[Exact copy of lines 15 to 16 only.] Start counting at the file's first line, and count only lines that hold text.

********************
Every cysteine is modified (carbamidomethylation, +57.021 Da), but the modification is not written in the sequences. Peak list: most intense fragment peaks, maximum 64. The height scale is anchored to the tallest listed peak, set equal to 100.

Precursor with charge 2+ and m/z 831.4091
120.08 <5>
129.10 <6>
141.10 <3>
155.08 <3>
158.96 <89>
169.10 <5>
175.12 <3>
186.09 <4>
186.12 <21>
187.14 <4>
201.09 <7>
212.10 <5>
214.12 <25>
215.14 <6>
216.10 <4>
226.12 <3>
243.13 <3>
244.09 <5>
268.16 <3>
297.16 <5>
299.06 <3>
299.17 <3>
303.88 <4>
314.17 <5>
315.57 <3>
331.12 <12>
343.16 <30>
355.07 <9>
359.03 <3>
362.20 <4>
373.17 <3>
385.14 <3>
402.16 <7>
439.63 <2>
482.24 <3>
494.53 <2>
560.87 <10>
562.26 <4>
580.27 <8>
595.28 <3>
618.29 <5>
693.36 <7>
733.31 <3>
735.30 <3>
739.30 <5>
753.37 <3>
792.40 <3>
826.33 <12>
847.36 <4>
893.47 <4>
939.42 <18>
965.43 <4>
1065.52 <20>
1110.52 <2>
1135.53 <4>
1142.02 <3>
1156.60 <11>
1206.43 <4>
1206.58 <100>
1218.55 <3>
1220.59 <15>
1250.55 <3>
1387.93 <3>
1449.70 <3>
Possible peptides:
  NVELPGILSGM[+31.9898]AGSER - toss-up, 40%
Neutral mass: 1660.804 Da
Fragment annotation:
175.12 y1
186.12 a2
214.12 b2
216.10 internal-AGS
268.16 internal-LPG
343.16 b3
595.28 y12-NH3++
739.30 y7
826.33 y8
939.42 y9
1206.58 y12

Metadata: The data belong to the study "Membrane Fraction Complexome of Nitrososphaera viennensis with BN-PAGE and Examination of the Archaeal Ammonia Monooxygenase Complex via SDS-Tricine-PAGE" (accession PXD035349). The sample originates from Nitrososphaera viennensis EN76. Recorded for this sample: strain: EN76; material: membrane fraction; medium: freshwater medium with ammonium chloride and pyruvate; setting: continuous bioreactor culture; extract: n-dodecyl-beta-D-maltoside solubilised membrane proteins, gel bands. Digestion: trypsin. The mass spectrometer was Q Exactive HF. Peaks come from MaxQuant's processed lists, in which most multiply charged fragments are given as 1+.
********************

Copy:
214.12 <25>
215.14 <6>